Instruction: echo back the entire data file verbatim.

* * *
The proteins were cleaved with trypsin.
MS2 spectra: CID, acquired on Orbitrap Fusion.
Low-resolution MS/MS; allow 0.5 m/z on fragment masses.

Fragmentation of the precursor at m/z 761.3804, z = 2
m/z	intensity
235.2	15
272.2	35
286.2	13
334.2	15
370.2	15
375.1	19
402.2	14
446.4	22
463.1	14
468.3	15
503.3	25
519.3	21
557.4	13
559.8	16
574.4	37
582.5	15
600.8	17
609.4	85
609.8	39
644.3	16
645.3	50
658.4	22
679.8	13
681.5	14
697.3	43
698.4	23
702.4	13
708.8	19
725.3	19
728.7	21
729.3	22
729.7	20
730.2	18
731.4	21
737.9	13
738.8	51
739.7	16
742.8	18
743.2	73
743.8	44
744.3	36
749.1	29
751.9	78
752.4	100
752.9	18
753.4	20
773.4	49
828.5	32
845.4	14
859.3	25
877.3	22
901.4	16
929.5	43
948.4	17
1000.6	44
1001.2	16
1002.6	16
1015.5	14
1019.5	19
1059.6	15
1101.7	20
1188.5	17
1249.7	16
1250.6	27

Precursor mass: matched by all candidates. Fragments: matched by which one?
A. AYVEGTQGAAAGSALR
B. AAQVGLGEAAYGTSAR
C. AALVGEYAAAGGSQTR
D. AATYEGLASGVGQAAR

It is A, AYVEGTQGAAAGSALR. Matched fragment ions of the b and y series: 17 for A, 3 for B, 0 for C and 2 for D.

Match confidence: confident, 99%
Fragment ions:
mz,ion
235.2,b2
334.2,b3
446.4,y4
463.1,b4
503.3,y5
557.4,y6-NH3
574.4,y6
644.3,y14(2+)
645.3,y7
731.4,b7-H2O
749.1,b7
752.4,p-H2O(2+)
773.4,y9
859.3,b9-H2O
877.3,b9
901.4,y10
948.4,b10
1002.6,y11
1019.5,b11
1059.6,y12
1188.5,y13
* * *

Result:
The proteins were cleaved with trypsin.
MS2 spectra: CID, acquired on Orbitrap Fusion.
Low-resolution MS/MS; allow 0.5 m/z on fragment masses.

Fragmentation of the precursor at m/z 761.3804, z = 2
m/z	intensity
235.2	15
272.2	35
286.2	13
334.2	15
370.2	15
375.1	19
402.2	14
446.4	22
463.1	14
468.3	15
503.3	25
519.3	21
557.4	13
559.8	16
574.4	37
582.5	15
600.8	17
609.4	85
609.8	39
644.3	16
645.3	50
658.4	22
679.8	13
681.5	14
697.3	43
698.4	23
702.4	13
708.8	19
725.3	19
728.7	21
729.3	22
729.7	20
730.2	18
731.4	21
737.9	13
738.8	51
739.7	16
742.8	18
743.2	73
743.8	44
744.3	36
749.1	29
751.9	78
752.4	100
752.9	18
753.4	20
773.4	49
828.5	32
845.4	14
859.3	25
877.3	22
901.4	16
929.5	43
948.4	17
1000.6	44
1001.2	16
1002.6	16
1015.5	14
1019.5	19
1059.6	15
1101.7	20
1188.5	17
1249.7	16
1250.6	27

Precursor mass: matched by all candidates. Fragments: matched by which one?
A. AYVEGTQGAAAGSALR
B. AAQVGLGEAAYGTSAR
C. AALVGEYAAAGGSQTR
D. AATYEGLASGVGQAAR

It is A, AYVEGTQGAAAGSALR. Matched fragment ions of the b and y series: 17 for A, 3 for B, 0 for C and 2 for D.

Match confidence: confident, 99%
Fragment ions:
mz,ion
235.2,b2
334.2,b3
446.4,y4
463.1,b4
503.3,y5
557.4,y6-NH3
574.4,y6
644.3,y14(2+)
645.3,y7
731.4,b7-H2O
749.1,b7
752.4,p-H2O(2+)
773.4,y9
859.3,b9-H2O
877.3,b9
901.4,y10
948.4,b10
1002.6,y11
1019.5,b11
1059.6,y12
1188.5,y13